"There were numerous discussions between my wife and I around the kitchen table," said Schlepp, whose family has owned and farmed the property since 1979.
But the 56-year-old was looking for less of a workload, he said.
A former board member of the Kootenai-Shoshone Soil and Water Conservation District, he was happy to participate in an environmental project, too.
The agreement was worth the several years of negotiations, Schlepp said.
"We can slow down and enjoy it (life) a little bit more," he said. "It is a real pleasure being able to look out my living room window and see the wildlife utilizing the area."
The EPA started work in 2007 on the Schlepps' east field, formerly used for hay and livestock. The agency scraped off the most contaminated upper levels, predominantly tainted by lead. The soil was deposited in an on-site ditch and capped with untainted soil and vegetation.
The agency also used a selective handling technique, flipping contaminated upper levels of soil beneath the cleaner lower levels.
"Only the first foot to foot and a half has contaminated lead," Dailey explained.
The property was seeded with wetland vegetation by FWS and Ducks Unlimited, coordinating with Coeur d'Alene Basin Natural Resource Trustees. They also installed water control structures and installed a pump station.
Now the property offers a long stretch of tranquil wetland, dotted with tiny ducks and tall clumps of vegetation.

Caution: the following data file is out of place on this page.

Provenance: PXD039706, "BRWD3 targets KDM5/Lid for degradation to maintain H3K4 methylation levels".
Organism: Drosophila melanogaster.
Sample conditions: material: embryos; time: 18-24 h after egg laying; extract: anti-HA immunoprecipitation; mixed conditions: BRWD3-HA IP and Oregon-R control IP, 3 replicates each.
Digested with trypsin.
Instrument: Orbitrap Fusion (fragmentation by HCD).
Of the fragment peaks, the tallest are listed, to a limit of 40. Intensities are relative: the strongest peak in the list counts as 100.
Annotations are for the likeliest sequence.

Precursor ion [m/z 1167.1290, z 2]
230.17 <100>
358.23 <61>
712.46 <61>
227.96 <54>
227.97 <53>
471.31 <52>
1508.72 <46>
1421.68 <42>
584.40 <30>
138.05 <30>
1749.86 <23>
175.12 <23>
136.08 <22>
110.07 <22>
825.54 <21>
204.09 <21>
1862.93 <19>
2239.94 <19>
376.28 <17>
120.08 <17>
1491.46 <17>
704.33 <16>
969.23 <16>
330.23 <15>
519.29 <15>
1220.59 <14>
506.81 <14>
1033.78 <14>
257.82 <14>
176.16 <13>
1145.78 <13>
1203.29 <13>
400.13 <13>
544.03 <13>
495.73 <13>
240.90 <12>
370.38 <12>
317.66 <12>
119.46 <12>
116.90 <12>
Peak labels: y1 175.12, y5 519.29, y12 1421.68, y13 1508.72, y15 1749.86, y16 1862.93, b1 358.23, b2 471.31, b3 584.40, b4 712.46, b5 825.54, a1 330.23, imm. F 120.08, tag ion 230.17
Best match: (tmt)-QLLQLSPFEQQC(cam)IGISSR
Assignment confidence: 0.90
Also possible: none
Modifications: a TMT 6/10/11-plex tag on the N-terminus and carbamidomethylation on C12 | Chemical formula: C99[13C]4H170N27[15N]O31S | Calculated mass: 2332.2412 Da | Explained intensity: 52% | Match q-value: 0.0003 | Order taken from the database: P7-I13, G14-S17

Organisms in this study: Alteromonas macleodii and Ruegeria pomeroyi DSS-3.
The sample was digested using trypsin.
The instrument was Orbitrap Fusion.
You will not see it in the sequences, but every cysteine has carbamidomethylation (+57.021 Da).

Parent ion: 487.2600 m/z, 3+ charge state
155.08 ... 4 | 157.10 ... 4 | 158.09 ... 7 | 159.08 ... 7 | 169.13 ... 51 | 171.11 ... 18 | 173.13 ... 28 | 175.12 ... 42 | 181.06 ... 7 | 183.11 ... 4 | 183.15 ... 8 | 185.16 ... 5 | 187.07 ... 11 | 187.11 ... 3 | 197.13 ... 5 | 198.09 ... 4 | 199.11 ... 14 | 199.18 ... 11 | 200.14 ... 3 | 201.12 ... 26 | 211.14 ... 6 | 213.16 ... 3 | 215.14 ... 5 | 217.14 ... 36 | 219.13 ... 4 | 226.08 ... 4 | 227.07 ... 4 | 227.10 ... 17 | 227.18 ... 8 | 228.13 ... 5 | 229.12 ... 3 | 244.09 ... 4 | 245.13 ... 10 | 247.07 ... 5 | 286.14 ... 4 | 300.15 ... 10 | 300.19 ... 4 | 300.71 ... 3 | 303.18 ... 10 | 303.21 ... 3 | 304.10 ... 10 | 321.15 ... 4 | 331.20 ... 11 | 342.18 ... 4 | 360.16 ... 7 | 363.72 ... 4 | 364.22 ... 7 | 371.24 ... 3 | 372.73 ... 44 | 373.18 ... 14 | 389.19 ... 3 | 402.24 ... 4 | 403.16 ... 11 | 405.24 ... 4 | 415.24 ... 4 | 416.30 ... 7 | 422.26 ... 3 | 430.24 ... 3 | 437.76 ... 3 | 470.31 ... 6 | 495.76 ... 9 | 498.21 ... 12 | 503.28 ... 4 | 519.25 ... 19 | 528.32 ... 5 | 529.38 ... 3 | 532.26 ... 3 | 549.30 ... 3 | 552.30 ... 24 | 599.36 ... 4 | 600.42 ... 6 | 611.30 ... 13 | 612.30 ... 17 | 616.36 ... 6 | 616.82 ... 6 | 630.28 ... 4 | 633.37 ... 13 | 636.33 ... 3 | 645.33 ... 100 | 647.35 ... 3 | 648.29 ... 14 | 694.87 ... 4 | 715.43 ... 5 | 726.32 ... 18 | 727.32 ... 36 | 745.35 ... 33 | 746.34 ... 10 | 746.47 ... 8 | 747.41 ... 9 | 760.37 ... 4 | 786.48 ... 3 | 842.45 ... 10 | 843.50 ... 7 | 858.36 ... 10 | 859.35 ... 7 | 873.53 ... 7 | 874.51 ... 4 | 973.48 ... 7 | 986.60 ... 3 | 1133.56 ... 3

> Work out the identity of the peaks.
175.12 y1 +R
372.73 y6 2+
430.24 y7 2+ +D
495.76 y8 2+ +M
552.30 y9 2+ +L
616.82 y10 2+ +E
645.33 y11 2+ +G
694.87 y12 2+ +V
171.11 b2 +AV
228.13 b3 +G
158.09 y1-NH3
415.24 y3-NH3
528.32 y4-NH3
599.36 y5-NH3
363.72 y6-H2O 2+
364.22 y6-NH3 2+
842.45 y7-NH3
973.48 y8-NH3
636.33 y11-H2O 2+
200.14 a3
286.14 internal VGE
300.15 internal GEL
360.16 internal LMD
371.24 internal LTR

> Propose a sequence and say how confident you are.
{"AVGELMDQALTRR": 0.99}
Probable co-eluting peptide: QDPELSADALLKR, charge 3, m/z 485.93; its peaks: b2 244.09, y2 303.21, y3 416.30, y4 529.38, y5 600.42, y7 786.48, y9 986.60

The west field only just went under the same cleanup and seeding in 2009. Still looking barren, it should mirror the other thriving field in a few years, Dailey said.
An armored overflow has been constructed so only clean water will fill the fields during a flood, she added.
Everything is meant to entice waterfowl, Spears said. There are bird perches, and water levels are at the best feeding level.
He realizes there is no way to entice every bird to land there.
"That's the crux of the problem. I always tell people, 'Birds don't read signs too well,'" Spears said, pointing out that unlike fish, birds can't sense contamination. "Our goal is to create the most attractive feeding ground we can."
It is already successful.
Besides large flocks during spring migration, the wetlands are also attracting mammals like elk and moose.
Dailey added that soil on the property that formerly had lead contamination of 2,000 to 3,000 parts per million are now below 530 parts per million.
"That was the project goal," she said.
Lisa Hardy with the Coeur d'Alene Audubon Society said the group considers the site a success.
The group, which bird watches in the area, has seen Avocets at the Schlepp site, she said, which are extremely rare in North Idaho.
A Ducks Unlimited employee reported seeing a breeding pair at the site last year, Hardy added, which she said hasn't been seen in North Idaho in about 100 years.
"The more they can attract the waterfowl out of heavily contaminated areas and onto the Schlepp property, the better the waterfowl are," she said.
Brian Spears, a resource contaminants specialists with the U.S. Fish and Wildlife Service, discusses the environmental improvements alongside Anne Dailey, an EPA environmental specialist, regarding the nearly 400 acres of wetlands during a tour Tuesday in the chain lakes area along Highway 3.